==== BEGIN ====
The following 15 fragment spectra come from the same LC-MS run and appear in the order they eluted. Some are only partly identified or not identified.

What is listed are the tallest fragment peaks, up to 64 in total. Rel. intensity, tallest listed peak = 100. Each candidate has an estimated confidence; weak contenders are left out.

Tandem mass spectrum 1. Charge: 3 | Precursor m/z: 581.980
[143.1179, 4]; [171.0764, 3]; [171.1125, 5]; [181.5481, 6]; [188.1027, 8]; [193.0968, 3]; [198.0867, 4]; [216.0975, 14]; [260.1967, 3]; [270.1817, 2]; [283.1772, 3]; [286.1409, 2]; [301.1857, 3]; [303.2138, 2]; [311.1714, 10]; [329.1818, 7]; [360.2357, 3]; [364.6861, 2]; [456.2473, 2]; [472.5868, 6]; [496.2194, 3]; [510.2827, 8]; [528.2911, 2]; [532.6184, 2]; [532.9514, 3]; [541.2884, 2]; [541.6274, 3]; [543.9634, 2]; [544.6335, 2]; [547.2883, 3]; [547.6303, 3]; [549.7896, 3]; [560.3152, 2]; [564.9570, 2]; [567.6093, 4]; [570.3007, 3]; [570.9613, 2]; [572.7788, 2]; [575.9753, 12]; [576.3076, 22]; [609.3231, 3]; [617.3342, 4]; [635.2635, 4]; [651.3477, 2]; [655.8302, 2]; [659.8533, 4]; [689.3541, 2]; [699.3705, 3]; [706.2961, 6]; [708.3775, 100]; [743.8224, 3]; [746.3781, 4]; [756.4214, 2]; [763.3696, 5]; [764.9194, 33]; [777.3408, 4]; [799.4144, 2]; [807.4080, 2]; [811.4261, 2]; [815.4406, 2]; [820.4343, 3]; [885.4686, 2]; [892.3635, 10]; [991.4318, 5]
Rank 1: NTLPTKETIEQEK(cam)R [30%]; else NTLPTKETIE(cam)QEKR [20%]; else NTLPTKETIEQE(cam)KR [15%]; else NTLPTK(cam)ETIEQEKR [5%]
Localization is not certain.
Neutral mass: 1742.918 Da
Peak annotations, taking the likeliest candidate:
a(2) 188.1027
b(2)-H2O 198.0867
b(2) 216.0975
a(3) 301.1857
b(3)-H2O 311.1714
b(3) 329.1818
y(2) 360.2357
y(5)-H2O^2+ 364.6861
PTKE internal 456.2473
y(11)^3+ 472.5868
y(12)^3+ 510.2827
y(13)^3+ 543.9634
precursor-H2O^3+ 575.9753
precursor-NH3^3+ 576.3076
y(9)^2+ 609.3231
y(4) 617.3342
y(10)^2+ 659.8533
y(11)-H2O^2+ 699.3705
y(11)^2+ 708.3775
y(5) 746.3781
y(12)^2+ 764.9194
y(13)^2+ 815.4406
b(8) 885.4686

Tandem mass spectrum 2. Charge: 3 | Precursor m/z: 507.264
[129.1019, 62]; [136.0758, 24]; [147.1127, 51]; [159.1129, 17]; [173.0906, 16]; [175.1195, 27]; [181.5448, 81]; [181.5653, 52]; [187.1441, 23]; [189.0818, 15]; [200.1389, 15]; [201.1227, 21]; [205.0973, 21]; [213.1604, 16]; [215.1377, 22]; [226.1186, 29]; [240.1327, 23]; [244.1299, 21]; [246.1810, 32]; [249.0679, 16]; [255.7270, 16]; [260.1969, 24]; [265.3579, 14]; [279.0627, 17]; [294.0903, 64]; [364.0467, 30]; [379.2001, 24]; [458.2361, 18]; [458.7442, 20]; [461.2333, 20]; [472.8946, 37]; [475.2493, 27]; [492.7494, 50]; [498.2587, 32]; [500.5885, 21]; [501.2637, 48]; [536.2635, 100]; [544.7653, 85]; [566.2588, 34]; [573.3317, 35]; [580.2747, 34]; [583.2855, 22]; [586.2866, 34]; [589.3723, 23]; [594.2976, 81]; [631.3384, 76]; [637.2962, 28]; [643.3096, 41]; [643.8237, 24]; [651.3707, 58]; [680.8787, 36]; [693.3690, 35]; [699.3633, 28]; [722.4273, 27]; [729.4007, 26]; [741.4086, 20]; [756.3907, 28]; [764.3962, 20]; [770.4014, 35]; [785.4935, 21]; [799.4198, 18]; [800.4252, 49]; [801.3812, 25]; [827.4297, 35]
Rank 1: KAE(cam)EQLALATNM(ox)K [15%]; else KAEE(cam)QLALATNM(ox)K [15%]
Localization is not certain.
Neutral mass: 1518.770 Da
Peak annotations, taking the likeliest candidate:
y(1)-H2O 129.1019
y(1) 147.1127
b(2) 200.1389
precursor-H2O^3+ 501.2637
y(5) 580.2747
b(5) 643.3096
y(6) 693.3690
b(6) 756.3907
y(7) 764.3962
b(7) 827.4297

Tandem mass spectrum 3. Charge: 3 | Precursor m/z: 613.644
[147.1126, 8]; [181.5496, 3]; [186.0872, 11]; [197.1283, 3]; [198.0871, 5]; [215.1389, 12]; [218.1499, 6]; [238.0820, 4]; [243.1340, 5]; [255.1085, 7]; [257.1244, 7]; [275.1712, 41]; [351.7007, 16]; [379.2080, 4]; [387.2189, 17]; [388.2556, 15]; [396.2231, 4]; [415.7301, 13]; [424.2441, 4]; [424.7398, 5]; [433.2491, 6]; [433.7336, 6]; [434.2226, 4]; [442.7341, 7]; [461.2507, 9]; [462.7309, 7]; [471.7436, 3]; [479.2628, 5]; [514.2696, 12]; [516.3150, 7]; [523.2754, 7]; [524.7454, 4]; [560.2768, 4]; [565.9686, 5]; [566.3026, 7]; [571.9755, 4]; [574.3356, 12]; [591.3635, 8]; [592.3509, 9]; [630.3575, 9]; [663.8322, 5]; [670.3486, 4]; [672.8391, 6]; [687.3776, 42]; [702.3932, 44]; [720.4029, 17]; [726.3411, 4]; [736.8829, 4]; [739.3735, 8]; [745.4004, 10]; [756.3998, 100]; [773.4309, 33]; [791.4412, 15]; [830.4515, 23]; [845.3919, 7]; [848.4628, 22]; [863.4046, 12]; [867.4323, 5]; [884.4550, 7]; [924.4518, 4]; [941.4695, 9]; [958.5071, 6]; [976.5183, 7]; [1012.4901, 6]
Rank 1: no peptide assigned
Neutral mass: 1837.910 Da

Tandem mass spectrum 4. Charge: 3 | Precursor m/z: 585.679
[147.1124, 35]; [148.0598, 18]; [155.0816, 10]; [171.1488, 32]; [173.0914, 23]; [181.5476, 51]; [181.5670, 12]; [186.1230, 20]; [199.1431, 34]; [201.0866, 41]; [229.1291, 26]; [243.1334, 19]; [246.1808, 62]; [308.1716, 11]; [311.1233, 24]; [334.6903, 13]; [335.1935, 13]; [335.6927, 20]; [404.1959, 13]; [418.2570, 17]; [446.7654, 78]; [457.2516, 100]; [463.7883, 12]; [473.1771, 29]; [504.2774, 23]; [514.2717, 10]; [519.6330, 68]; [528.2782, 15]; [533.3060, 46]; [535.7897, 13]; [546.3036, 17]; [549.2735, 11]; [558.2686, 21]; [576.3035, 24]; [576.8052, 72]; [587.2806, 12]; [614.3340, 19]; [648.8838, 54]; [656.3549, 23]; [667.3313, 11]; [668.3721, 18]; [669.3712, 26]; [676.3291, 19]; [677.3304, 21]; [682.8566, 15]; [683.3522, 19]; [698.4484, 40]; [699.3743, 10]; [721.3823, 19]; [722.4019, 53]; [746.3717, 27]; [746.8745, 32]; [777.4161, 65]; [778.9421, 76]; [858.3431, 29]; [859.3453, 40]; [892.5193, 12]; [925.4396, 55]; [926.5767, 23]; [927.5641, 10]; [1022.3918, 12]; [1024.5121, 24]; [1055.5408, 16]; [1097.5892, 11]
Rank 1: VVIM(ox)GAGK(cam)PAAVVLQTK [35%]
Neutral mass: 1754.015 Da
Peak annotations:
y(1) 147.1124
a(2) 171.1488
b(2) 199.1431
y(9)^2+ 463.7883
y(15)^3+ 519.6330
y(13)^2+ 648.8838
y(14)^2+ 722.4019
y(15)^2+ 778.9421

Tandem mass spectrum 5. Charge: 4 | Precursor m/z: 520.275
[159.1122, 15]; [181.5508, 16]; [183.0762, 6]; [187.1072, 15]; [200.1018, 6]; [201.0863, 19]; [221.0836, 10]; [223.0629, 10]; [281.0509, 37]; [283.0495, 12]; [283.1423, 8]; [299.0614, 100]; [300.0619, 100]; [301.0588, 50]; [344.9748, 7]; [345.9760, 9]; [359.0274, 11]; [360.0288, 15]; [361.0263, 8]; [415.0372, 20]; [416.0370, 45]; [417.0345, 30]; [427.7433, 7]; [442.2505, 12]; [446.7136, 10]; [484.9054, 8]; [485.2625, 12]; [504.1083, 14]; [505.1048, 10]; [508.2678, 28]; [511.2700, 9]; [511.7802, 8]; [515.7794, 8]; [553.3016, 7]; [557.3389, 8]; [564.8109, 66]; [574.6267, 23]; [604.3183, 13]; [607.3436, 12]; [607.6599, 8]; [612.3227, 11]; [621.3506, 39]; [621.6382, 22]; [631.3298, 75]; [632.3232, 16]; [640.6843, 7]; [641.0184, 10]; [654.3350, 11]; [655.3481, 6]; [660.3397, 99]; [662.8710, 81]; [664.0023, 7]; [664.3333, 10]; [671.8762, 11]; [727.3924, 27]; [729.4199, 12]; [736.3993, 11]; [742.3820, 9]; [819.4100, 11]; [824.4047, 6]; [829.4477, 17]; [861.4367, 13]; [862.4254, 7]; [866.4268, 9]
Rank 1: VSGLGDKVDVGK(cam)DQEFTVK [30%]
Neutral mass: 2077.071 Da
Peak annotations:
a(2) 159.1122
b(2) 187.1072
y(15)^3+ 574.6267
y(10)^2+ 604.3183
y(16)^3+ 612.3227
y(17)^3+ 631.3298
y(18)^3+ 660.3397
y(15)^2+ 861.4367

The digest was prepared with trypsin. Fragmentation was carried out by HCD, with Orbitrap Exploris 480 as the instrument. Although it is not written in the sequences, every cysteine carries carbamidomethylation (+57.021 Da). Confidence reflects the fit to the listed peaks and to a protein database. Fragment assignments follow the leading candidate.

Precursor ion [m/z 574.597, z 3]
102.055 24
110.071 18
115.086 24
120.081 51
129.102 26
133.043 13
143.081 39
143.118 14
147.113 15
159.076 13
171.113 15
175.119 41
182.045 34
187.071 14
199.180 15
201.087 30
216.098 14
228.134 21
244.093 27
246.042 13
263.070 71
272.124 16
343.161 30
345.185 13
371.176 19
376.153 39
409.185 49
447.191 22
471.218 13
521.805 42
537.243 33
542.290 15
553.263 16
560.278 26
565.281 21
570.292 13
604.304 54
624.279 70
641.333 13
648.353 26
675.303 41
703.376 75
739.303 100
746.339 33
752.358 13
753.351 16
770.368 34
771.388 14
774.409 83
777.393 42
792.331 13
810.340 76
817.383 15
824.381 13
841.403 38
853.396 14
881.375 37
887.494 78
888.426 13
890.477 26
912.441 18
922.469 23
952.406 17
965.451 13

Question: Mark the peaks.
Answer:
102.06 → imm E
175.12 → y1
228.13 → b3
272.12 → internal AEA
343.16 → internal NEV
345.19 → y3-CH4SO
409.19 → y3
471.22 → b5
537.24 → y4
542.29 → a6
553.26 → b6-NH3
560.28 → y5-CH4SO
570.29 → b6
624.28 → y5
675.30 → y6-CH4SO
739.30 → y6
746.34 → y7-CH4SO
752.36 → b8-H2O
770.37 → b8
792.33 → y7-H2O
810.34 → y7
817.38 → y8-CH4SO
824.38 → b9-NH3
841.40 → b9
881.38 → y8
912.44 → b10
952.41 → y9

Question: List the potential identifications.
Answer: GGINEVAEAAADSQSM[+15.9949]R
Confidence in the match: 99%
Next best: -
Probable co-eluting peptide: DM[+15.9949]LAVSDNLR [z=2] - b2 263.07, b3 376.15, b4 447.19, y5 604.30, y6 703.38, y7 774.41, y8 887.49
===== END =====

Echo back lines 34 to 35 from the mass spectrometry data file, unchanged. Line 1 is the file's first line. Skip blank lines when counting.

Rank 1: KAE(cam)EQLALATNM(ox)K [15%]; else KAEE(cam)QLALATNM(ox)K [15%]
Localization is not certain.